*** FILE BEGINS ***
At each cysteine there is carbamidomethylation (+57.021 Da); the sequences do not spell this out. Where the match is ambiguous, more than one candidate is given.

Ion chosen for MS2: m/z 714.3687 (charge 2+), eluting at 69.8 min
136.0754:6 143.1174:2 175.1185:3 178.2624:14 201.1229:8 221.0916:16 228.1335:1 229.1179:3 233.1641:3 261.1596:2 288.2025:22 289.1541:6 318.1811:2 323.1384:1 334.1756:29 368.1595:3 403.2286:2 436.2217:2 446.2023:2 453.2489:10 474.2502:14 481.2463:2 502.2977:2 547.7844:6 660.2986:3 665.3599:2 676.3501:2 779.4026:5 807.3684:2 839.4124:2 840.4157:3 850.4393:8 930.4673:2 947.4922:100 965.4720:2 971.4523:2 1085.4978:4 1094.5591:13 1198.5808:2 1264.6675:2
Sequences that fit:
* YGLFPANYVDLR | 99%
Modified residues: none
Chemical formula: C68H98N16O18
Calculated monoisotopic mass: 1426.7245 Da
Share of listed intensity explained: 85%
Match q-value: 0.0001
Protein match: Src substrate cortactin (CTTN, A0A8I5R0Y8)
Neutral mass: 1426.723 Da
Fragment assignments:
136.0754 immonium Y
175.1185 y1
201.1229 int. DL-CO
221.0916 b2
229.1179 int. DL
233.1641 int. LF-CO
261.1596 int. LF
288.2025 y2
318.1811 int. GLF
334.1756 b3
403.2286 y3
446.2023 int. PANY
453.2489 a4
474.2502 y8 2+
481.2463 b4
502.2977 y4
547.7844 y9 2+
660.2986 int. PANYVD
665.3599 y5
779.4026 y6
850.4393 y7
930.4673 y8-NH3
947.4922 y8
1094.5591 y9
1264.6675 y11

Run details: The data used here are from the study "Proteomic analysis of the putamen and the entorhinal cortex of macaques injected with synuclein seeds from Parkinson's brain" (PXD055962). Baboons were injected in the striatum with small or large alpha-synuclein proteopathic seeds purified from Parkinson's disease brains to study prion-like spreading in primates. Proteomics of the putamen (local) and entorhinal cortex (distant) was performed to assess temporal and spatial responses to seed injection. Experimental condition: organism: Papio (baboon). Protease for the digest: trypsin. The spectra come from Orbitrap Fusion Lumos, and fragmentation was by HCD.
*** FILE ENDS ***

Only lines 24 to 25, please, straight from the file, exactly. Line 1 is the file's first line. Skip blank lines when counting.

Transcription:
403.2286 y3
446.2023 int. PANY